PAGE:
On the field of battle there is a military principle called the OODA cycle.
Observation, Orientation, Decision making, Action.
You should spend an equal amount of time in the decision making and action portion as you do in observation. Afterall if you are just observing in battle you are liable to get shot.
Companies generally navel gaze more than they should and don’t take decisions quickly enough.
By contrast what we observe is that strategists skip the observation part.
They spend too long thinking up solutions and not enough time grappling with primary evidence – to find the intimate tiny details that make the difference between generic strategy and strategy that challenges stereotypes and platitudes.
4. Our job is to help people see clearly
To help people see clearly, you need to be incredibly close to the evidence and then make choices about how you share that.
As Martin Weigel puts it:
“Situational awareness, knowledge of the knowable, starting where you are - they all point to the need to pay attention, and to see clearly. But the simplicity of this advice belies the discipline, rigour, and silencing of ego required to exercise this.”
There are four key skills we talk about to get to being a great strategic partner:
Rigour is all about knowing the work deeply. Knowing your evidence and being able to use it well. You can’t speak with authority if you don’t get your hands dirty in primary evidence.
Moderating gives you skin in the game, confidence to present well and a chance to be really useful for clients - you know something they don’t.
Decisiveness means making choices about what you share. Every project is different but a logical place to start is always the people part.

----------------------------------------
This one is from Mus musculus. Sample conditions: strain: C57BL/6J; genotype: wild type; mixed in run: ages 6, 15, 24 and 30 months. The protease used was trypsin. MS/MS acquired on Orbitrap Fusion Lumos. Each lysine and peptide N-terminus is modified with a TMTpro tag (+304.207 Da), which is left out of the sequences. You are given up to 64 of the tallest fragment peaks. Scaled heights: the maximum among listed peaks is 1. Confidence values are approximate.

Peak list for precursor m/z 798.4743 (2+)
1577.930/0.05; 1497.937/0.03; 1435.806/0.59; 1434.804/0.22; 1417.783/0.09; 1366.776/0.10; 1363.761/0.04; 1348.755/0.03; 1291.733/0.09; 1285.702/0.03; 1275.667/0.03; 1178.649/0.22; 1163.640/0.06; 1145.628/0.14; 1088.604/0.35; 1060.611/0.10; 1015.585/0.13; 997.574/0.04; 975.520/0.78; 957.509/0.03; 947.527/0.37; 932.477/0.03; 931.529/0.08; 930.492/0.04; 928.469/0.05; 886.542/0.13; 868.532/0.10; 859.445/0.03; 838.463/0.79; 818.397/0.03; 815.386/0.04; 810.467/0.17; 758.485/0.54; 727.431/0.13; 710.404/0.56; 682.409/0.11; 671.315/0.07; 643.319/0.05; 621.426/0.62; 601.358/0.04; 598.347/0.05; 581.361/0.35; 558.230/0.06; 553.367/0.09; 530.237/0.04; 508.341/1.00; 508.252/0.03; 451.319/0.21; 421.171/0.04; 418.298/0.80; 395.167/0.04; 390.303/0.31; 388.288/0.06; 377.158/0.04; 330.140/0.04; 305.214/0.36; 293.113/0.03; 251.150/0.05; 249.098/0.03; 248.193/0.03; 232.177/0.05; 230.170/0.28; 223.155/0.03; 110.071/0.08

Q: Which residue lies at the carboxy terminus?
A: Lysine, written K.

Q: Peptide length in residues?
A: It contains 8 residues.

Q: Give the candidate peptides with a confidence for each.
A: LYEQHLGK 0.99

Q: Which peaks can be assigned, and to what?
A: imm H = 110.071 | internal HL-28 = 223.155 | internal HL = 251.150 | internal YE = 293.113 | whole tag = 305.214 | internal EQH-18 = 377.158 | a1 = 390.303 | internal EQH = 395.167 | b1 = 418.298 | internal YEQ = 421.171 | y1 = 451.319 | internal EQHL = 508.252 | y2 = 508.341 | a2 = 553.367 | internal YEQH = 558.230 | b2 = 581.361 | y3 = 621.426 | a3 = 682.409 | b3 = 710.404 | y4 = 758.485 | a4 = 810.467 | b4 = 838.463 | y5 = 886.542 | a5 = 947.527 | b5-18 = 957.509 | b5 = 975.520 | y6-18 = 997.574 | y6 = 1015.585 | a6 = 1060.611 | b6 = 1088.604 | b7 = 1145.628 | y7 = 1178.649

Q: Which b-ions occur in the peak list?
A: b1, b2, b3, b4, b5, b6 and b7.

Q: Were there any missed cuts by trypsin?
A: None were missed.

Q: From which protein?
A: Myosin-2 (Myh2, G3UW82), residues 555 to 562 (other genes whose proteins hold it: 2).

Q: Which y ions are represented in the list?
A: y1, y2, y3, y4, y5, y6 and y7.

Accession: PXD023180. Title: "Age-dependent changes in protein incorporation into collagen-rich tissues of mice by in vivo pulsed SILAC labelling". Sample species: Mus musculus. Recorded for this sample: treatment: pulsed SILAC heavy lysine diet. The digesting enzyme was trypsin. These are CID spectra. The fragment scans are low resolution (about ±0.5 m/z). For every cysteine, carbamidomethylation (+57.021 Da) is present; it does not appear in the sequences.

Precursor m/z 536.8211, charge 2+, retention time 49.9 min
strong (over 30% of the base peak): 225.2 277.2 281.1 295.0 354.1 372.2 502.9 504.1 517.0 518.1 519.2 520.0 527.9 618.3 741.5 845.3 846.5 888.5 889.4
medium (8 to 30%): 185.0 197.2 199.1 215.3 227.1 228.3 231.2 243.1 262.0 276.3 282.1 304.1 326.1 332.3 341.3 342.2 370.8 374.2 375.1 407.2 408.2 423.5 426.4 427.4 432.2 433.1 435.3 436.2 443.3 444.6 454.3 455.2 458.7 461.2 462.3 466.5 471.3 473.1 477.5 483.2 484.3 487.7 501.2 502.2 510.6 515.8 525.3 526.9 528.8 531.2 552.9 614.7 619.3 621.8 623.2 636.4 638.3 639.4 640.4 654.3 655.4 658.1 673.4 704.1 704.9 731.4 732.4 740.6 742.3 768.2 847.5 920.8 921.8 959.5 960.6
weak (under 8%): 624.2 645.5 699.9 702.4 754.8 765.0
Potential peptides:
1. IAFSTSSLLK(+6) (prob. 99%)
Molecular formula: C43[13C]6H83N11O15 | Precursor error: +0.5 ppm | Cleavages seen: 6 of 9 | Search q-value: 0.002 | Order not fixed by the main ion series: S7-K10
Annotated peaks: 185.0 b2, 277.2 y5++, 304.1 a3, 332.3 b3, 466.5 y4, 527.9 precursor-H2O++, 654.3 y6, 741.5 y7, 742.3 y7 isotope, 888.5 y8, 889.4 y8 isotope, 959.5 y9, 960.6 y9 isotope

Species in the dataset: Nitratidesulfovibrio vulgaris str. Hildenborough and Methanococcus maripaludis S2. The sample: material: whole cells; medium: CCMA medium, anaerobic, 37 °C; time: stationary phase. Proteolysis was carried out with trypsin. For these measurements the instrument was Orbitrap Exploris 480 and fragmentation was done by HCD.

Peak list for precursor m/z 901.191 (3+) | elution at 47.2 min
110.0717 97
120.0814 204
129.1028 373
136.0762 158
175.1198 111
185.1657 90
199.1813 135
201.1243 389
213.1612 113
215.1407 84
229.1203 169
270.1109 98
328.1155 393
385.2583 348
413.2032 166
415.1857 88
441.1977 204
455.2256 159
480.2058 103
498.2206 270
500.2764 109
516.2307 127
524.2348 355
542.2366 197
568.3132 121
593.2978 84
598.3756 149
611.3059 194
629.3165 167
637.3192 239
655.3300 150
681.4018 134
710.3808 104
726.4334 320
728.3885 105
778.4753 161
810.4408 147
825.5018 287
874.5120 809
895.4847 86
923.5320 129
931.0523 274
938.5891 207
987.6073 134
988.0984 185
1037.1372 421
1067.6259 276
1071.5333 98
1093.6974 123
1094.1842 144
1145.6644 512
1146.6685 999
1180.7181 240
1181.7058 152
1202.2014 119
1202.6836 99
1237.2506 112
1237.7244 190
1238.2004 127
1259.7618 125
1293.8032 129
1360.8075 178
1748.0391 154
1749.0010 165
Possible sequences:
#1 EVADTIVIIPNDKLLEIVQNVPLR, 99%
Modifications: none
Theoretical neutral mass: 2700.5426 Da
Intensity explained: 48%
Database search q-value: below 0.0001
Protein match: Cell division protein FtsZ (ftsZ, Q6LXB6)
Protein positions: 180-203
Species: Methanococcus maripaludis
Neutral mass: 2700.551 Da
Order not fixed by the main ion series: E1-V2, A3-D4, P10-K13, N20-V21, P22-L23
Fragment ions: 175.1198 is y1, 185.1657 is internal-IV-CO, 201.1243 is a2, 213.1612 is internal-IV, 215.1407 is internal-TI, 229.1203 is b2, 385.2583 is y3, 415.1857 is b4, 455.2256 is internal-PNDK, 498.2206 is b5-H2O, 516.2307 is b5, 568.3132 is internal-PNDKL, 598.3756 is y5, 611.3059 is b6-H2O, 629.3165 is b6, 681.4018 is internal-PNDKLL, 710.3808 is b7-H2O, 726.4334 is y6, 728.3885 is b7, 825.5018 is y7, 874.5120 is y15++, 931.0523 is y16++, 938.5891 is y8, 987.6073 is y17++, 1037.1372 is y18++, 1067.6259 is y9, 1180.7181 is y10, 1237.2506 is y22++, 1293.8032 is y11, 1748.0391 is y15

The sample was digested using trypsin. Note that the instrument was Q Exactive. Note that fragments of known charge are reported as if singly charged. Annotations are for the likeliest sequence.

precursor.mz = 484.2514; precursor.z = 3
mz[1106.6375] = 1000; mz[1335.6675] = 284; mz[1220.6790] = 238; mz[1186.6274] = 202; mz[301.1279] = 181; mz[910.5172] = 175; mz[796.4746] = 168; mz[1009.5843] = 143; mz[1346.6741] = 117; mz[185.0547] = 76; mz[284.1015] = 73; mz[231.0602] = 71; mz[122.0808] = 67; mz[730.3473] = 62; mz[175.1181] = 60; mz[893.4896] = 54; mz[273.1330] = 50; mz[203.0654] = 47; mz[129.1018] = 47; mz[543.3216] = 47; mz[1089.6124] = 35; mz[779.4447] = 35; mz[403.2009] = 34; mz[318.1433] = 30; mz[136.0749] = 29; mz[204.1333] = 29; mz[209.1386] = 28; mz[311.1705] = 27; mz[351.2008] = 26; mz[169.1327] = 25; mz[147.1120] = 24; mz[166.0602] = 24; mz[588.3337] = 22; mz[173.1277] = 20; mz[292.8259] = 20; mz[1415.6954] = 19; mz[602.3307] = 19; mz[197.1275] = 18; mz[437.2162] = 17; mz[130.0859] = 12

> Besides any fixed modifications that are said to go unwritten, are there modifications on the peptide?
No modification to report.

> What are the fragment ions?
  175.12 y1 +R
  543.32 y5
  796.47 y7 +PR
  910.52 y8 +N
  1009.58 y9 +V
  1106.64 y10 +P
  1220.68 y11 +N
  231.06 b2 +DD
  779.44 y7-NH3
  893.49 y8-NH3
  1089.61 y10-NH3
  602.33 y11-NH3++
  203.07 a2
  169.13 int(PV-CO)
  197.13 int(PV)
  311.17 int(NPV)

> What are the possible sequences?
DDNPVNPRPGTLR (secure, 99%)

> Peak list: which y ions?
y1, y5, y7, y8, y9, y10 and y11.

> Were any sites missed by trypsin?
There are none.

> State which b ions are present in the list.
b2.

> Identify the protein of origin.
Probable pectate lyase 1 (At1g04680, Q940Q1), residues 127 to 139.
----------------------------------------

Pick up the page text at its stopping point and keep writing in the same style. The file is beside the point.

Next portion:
/It’s the part clients will know the least
/It’s your chance to build empathy
/It sets up the insight for the resolution later on
After that it makes sense to go from category into their brand and the way to overcome the challenges.
With this simple framework in place, you can then make choices about what you choose to share and what you don’t.
Strategy is about sacrifice.
You should not show everything.
You should also ask yourself, have you answered the brief?
Not just the written brief, but the brief based on listening to your client so you know what they need to deliver the work really well. The unacknowledged aspects which come from really listening.
Clarity is about being inclusive. Words and jargon that are confusing exclude people from conversations and reduce the chance of your work having impact.
Make a list of jargon you don’t understand or words that are complex and don’t use them. Even if others are, you should always aim for maximum ease of understanding.
If a short word explains just as well as a long word use the short word.
Don’t use acronyms, don’t use abstract jargon.
Ask yourself – could you explain this to a friend who doesn’t work in the same field? Would they get it?
Short and simple.
Clear not clever.
• Don’t sit in a room thinking up strategy
• Talk a lot to your team
• Mull ideas, talk about people not consumers
• Talk to people outside the project to sense check whether it is clear
Strategy is only good if it gets used. Do you know what happened to your last project?